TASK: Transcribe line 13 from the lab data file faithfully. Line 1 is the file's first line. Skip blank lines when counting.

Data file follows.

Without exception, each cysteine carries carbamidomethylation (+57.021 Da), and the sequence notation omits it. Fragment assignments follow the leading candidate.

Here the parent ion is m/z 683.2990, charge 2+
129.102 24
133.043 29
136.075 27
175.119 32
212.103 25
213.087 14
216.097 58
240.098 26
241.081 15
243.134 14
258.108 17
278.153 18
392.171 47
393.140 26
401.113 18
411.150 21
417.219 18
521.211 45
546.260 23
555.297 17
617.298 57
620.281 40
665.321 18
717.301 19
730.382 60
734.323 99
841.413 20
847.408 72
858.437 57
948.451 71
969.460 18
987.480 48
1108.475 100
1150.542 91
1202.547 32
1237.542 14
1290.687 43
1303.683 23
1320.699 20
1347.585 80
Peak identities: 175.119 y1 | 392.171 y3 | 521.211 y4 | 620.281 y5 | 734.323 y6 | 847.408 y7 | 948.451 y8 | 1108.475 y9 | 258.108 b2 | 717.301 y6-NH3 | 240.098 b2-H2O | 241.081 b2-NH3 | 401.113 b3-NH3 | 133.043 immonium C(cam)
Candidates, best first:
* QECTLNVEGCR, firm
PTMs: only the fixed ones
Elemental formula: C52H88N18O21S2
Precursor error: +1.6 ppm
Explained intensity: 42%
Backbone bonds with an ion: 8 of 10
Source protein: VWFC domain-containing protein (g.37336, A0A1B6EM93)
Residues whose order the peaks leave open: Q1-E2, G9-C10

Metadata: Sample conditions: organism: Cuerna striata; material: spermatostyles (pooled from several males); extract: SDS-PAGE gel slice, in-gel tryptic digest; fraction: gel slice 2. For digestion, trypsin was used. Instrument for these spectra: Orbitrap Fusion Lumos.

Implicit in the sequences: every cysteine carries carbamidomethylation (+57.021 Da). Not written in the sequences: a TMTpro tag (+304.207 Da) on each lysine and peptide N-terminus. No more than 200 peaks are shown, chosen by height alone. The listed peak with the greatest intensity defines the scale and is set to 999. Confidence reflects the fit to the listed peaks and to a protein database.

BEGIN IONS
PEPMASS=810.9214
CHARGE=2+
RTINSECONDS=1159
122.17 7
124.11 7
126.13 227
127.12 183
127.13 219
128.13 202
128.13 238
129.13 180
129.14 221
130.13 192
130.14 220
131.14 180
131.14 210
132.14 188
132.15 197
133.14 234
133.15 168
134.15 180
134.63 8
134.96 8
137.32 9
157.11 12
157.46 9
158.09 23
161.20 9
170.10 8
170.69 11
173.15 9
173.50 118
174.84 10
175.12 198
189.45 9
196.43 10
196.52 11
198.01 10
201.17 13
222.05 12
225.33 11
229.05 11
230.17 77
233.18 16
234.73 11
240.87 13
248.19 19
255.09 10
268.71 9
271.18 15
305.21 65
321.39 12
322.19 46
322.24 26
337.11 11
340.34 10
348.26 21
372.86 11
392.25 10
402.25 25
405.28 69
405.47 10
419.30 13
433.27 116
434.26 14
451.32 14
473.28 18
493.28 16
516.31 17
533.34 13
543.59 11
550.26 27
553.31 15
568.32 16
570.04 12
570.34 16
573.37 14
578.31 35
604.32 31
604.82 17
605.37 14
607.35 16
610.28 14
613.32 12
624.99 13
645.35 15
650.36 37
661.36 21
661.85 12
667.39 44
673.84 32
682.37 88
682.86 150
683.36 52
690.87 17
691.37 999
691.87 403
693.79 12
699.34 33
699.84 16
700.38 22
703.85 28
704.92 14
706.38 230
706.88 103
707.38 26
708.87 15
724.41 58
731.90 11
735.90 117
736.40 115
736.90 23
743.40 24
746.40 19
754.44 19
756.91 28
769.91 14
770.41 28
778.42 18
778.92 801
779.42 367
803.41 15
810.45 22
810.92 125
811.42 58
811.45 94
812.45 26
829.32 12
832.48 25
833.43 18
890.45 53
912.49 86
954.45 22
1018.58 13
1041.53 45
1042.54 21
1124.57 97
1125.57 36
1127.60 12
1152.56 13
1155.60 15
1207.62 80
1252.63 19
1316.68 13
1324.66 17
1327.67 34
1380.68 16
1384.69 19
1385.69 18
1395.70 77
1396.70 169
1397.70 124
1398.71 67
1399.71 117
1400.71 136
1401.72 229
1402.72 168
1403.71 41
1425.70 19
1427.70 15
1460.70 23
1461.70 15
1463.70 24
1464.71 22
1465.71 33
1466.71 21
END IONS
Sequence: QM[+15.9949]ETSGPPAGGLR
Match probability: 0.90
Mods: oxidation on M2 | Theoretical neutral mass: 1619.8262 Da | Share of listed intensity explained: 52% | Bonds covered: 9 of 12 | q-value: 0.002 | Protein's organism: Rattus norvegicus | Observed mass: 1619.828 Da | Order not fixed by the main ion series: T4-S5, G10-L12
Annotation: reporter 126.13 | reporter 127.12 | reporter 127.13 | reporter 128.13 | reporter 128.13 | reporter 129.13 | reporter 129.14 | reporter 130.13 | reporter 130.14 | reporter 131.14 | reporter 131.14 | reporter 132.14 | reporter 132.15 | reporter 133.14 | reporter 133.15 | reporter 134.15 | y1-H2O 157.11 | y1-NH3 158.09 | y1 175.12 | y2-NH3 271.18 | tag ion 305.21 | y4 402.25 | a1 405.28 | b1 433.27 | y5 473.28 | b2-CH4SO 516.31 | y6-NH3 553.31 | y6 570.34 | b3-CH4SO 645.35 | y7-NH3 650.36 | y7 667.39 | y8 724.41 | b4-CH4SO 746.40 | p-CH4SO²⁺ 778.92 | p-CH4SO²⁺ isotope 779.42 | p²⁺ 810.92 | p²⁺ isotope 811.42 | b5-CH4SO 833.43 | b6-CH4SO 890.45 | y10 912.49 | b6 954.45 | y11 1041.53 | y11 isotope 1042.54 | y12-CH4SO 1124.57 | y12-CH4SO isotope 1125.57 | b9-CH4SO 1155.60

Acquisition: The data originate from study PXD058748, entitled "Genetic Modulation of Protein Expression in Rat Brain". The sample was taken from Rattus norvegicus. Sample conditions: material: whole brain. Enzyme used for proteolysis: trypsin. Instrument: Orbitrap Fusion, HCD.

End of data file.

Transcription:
258.108 17